Perioperative stroke is a significant independent risk factor for morbidity and in-hospital mortality following non-cardiovascular, non-neurological surgeries. Patients who develop perioperative stroke have a higher risk of death compared to perioperative cardiac complications. Patients with perioperative stroke have a higher risk of other perioperative complications, including cardiovascular, respiratory, post-operative infection, wound complications, renal, gastrointestinal complications, and prolonged hospital LOS.

Supplementary Material▴Top 

Suppl 1. ICD-9 code descriptions.

Suppl 2. General characteristics and initial bivariate analysis.

Suppl 3. . Multivariable regression model 2: morbidity subgroups.

Acknowledgments

None to declare.

Financial Disclosure

None to declare.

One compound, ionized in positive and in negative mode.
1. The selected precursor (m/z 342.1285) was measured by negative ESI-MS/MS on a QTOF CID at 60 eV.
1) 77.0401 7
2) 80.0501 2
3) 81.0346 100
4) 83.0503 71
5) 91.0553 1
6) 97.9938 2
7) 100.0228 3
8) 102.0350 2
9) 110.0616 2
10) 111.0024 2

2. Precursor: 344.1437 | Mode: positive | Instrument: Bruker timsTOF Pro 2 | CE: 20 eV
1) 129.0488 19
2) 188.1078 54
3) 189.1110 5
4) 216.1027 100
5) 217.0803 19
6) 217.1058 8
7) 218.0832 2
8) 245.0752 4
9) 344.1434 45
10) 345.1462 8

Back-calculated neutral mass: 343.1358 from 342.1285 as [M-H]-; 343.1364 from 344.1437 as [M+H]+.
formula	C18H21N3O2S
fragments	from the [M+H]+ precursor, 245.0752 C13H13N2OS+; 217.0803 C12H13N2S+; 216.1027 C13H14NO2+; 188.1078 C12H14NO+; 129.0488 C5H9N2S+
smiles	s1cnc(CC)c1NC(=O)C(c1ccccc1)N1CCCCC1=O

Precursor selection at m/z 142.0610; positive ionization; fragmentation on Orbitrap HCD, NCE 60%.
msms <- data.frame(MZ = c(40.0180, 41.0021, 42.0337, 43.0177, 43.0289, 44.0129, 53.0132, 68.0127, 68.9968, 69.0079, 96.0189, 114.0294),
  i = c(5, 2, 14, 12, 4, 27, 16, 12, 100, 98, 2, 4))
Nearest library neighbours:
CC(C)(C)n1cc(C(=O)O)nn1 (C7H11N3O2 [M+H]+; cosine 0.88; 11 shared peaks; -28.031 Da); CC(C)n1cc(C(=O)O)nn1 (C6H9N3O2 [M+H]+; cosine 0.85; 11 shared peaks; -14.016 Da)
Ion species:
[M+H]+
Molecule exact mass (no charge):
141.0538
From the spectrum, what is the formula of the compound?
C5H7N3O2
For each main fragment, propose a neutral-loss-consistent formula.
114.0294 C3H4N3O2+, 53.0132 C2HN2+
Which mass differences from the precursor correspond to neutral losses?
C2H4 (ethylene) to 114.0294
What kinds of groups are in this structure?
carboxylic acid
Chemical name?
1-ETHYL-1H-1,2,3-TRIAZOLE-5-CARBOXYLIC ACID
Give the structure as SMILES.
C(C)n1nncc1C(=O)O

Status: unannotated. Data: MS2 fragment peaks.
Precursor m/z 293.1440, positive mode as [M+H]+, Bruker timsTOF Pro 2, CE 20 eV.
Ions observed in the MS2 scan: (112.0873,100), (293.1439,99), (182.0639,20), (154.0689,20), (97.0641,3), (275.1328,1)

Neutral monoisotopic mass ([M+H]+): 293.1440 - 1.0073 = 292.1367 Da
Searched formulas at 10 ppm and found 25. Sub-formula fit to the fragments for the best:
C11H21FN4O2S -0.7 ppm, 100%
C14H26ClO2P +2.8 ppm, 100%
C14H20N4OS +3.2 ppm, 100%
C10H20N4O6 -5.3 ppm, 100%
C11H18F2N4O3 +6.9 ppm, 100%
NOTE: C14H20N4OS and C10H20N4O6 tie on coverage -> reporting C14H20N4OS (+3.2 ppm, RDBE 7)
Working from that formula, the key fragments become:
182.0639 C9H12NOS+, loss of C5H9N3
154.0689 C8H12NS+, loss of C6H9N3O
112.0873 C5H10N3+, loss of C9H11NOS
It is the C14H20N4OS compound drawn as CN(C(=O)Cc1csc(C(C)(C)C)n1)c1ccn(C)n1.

Conflict of Interest

The authors declare no conflict of interest.

Informed Consent

Informed consents were not needed because there were no patients’ identifiers in the database.

Author Contributions

Samir S. Al-Ghazawi: hypothesis, writing, data analysis, literature search, and submission. Khaled A. Al-Robaidi: data analysis, editing, and reviewing. Ashutosh P. Jadhav: reviewing and editing. Qasem Al Shaer: literature search, editing, and figure design. Nada Alrifai: reviewing and editing. Parthasarathy D. Thirumala: hypothesis, editing, supervision, and reviewing.

Data Availability

Any inquiries regarding supporting data availability of this study should be directed to the corresponding author.